Before the Borderless: Dialogues with the Art of Cy Twombly

Dean Rader

“Rader’s prismatic and experimental latest . . . transcends descriptive or observational commentary to engage with the work of visual artist Twombly in psychic conversation. . . . Loss reverberates in these striking pages that thoughtfully and innovatively consider Twombly’s work while highlighting the echoes and tensions between poetry and painting.”—Publishers Weekly

In 2018, just a few weeks after his father’s death, Dean Rader made a pilgrimage to the Gagosian Gallery in New York to see a retrospective of Cy Twombly’s work, In Beauty It is Finished: Drawings 1951-2008. The exhibit led to a poem that would become the genesis of this book — from loss and fear to regret and beauty, Before the Borderless: Dialogues with the Art of Cy Twombly reaches for the embodiment of emotion and the aesthetics of possibility. 

Through a range of experimental forms, including a series of octets, Rader writes to magnify/decode/complicate/question the gestures and energies of 50 Cy Twombly drawings and paintings. He reaches past observation and admiration to create a game of echolocation, reflecting Twombly’s infinite scrawls as “saddle stitch, spaghetti curl, white whirl.” Even as Rader searches for proximity, examining the gaps between symbols and what they signify, the collection remains unmistakably autobiographical. From the wheatfields of his Western Oklahoma upbringing to questions of loss—first his father and then his mother, who passed only weeks after Rader finished the manuscript for this book—the poems in Before the Borderless are both elegy and prayer, for Rader’s parents, for his children, for the world.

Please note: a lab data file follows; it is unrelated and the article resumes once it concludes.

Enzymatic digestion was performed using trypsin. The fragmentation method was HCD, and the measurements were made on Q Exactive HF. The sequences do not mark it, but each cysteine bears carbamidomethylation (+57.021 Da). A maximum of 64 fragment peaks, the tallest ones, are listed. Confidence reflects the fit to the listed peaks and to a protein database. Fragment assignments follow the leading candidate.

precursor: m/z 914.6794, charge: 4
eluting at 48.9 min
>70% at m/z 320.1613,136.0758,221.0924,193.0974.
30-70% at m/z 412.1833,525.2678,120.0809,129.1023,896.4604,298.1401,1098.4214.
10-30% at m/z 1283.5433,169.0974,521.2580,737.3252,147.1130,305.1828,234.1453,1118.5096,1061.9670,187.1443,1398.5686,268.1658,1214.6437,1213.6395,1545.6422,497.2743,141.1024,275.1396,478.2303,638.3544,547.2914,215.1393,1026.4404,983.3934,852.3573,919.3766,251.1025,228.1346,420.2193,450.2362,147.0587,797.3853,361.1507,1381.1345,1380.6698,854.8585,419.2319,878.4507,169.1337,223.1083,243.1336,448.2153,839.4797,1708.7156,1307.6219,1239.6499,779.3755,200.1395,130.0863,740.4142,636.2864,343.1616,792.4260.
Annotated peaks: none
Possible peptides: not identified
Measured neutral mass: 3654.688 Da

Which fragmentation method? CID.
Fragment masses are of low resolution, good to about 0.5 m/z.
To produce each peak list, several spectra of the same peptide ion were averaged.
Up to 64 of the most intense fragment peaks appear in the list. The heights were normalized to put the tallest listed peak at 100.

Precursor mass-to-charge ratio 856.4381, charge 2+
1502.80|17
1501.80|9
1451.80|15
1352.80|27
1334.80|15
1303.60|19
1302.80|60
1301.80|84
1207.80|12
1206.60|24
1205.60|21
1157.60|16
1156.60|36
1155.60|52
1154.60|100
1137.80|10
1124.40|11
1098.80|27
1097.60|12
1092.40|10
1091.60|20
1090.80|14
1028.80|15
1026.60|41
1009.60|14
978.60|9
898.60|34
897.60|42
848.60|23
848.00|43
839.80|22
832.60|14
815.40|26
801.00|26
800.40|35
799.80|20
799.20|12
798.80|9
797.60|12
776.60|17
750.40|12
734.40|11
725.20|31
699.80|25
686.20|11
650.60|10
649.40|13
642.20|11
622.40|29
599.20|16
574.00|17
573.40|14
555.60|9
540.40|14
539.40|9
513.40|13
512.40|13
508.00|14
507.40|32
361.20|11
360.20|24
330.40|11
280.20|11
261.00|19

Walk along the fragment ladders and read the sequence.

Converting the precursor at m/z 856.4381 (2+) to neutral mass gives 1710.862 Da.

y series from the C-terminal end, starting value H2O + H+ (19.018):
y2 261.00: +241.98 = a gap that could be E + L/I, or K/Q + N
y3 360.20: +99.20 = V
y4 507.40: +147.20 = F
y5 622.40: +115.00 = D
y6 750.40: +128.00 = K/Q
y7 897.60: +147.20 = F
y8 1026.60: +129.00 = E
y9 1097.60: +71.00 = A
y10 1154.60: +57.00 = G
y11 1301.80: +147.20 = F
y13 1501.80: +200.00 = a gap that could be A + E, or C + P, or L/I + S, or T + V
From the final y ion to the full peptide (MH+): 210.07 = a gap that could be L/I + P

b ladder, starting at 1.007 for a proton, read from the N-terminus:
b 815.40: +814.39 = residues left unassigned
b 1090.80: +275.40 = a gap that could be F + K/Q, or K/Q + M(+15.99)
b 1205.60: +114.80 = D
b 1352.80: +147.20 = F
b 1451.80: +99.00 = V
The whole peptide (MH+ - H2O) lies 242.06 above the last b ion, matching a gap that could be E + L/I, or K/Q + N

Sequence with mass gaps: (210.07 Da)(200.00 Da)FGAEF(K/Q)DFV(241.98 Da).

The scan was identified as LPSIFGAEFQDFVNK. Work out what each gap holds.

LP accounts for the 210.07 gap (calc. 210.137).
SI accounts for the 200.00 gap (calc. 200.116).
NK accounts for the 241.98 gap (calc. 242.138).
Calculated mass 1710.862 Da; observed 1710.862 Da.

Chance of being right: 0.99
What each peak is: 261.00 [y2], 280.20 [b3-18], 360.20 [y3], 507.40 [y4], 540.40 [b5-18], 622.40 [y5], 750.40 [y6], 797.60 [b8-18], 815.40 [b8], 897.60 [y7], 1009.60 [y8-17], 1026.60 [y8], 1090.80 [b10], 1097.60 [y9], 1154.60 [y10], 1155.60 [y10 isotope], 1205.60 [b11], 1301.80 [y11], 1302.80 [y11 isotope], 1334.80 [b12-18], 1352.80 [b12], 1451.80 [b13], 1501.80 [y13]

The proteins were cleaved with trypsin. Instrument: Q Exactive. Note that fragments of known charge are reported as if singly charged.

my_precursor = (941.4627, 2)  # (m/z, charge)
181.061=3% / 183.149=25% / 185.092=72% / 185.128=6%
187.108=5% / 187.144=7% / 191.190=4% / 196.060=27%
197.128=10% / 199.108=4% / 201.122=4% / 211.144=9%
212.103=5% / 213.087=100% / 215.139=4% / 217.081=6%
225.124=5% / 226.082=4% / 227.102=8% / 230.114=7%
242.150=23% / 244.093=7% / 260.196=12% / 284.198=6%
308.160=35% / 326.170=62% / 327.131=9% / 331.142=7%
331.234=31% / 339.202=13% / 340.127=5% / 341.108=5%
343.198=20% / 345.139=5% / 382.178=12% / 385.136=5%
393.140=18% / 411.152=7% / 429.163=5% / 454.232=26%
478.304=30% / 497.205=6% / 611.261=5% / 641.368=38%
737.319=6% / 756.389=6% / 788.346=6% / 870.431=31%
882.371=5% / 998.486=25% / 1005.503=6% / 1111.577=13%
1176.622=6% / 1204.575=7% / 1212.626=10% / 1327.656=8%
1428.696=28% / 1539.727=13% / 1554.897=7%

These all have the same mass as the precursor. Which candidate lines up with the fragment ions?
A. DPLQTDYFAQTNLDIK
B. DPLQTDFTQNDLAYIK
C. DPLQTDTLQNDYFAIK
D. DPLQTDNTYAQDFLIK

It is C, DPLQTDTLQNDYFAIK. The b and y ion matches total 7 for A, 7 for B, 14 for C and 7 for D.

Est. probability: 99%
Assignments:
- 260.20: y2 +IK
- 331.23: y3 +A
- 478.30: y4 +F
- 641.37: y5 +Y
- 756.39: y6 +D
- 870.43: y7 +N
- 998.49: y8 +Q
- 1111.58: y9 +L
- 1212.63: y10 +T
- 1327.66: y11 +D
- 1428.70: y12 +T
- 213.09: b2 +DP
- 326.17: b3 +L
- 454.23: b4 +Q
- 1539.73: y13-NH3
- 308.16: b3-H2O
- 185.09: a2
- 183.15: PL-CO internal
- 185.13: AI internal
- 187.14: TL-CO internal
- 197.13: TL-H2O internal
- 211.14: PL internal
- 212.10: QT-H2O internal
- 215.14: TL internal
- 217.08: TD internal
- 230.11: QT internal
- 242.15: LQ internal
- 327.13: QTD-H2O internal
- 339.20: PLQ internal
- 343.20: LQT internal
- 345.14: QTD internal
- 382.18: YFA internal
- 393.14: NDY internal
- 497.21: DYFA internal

ISBN: 9781556596759

Format: Hardcover

About the Author

Dean Rader has written, edited, or co-edited eleven books. His debut collection of poems, Works & Days, won the 2010 T. S. Eliot Prize for Poetry and Landscape Portrait Figure Form (2014) was named a Best Poetry Book by The Barnes & Noble Review. Three books appeared in 2017: Suture, collaborative poems written with Simone Muench (Black Lawrence Press); Bullets into Bells: Poets and Citizens Respond to Gun Violence, edited with Brian Clements and Alexandra Teague (Beacon); and Self-Portrait as …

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“In this extended exercise in ekphrasis, Rader presents lyrics, prose poems, and experimental forms that interrogate the artwork of the eponymous American painter, sculptor, and photographer. Bright images of Twombly’s creations appear throughout the collection followed by Rader’s response. The poems meditate on Twombly’s use of color and imagery and the philosophical questions raised by each piece as well as speak to Twombly himself in letters addressed to the artist. . . . The collection considers what it means to be an artist, the connections between visual art and poetry, and the way art can function as a mirror for the audience, becoming a tool for self-reflection.” —Poets & Writers

“Rader’s responses to Twombly’s elegiac body of work are as physical and emotionally ignited as they are intellectually apprehended. . . . His poems glitter and bestow knowledge derived from the surrounding art of Twombly. In turn, Twombly’s images invite us to appreciate the visual movement of Rader’s poems. Just as Rader’s elegiac unknown waves ‘its wand, / and a beam of light disappears into the sky’s black hat,’ the living conversation of poems and paintings in Before the Borderless puts the reader in touch with the ‘everything [they] need to know.’”—Elena Karina Byrne, Los Angeles Review of Books

“Ekphrastic poetry is a form that isn’t about the shape or rhyme or meter of the poem, but about the poetry’s subject: visual art. In this case, Dean Rader worked his way through the art of Cy Twombly and created this stunning collection of poetry” —Book Riot

“Given that ‘art both fills and empties a life,’ Rader deliberates on what any artist’s medium can offer the grieving, what meaning is presented or refused by light, color, repetition, depth, time, or silence. But he also hopes the eclipses and asymptotes of language present more than elegy for the grieved.”—Cindy Juyoung Ok, Harriet Books at the Poetry Foundation